Syphilis

Fortunately, syphilis is rather uncommon in the U.S. However, it is a potentially devastating disease for a fetus or newborn if not diagnosed and treated properly. Syphilis is caused by a bacterium called Treponema pallidum. It is spread from one person to another through sexual intercourse.

A test for syphilis is a common part of the first battery of blood tests done on a pregnant woman. Tests for syphilis look for antibodies to the syphilis bacteria. If the initial test is positive, a more specific test (the “FTA”) is done to confirm the diagnosis.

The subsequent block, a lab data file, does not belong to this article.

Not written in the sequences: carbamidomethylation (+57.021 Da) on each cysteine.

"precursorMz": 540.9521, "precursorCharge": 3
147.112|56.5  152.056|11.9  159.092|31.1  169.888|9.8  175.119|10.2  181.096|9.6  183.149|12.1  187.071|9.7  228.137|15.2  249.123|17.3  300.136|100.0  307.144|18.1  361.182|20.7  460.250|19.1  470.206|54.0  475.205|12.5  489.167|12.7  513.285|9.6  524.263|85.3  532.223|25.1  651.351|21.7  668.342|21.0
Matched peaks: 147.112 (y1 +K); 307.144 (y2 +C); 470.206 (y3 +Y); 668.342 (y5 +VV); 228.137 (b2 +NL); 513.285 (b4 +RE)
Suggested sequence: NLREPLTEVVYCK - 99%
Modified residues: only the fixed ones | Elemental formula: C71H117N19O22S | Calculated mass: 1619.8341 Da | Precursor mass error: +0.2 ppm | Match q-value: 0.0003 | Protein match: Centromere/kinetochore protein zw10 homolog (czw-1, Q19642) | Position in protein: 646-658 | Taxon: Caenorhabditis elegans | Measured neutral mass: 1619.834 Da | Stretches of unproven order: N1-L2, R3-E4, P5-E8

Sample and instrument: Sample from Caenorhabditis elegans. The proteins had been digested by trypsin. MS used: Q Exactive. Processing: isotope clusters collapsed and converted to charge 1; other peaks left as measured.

The treatment for syphilis is penicillin. If a woman is allergic to penicillin, some other antibiotics may be used. But because penicillin is so effective against syphilis, it may be wise for a woman with an uncertain history of penicillin allergy to go through allergy testing to confirm the allergy.

After treatment for syphilis, monthly blood tests are done to make certain that antibodies to the syphilis bacterium are declining.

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